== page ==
Parts of the story are not necessarily told directly. There is a section in the menu where characters can be examined, and information about each one is revealed over the entirety of Voice of Cards: The Forsaken Maiden. Reaching the point where the full story is told for favourite characters adds to the plot's depth. Every island that Barren and Laty visits has a Maiden and a guardian with their own story to share, with shocking revelations that radically alter how some characters are viewed. Naturally some of the pairs will resonate with the player more than others, depending on their personalities and their own struggles. Only the characters relevant to the area of gameplay can be in the active party, although closer to the end it is possible to choose who aids Barren and Laty in the final fight which was an unexpected welcome addition.

It might seem unusual to leave how Voice of Cards: The Forsaken Maiden's battles run until the end of the review, but they are not an afterthought in the game. It is simply that all the other elements which in regular 2D and 3D may have less of a focus feel more significant in this title because everything is in card form, including the loading screen where a deck of cards can be shuffled multiple times. Battles commence with a single card saying an enemy appears, then the currently selected card table appears, with box for gems at the side, the main party at the bottom of the screen and the enemy cards above. Whichever character has a turn will display the skill cards they can use. Almost all actions require a use of gems, that can be increased through party members specifically creating gems on a turn and also one is added per new turn.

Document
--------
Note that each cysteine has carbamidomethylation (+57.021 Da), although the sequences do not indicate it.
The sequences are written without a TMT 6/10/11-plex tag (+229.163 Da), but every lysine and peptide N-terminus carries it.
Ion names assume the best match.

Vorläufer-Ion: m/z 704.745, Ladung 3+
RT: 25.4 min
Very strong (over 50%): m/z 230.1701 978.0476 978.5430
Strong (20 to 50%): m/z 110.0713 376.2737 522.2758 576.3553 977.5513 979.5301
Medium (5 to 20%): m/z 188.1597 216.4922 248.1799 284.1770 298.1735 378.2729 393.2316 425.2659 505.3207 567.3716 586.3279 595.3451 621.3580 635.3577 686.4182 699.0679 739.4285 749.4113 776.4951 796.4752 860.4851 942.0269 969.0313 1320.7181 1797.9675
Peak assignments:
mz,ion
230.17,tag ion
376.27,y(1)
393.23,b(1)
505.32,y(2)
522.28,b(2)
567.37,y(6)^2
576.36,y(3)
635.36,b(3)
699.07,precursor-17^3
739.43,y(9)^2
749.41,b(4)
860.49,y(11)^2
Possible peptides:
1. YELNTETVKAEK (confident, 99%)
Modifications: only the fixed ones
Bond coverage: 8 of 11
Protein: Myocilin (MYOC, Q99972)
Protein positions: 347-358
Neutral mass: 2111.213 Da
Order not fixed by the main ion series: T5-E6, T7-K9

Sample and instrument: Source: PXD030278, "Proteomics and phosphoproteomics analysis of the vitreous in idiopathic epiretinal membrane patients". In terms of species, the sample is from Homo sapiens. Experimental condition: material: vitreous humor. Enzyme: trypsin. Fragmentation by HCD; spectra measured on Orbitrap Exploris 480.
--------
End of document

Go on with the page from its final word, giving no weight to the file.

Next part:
There are elemental weaknesses to consider, some enemies can be annihilated if the strongest attack is available, but in general remembering elements is not needed for ordinary battles. Attacks range from magic and using weapons, and combining the two. Speaking of combinations, either Laty with Barren or whichever maiden and her partner is in the party can partake in shared attacks that cost a lot of gems but are worth the use because of the strength behind the attack or the healing spell and also because the animations for the move is breathtakingly awesome! Capturing the moment on the Switch's camera allows a replay of those moves which feel unique to the personality of the pair involved. The enemy can, unfortunately, inflict status effects on characters which can be a real nuisance, but there are accessories that can be worn to grant immunity that prove vital in some areas.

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Final Score
The bittersweet themes of [i]Voice of Cards: The Forsaken Maiden[/i], with brilliantly worked plot twists, a flawless battle system, and a captivating story all make it a near-perfect game. Perhaps the only downside is that it is not an overly long one, but the hope is there will be more instalments to what is proving to be a thrilling RPG series.

9

/10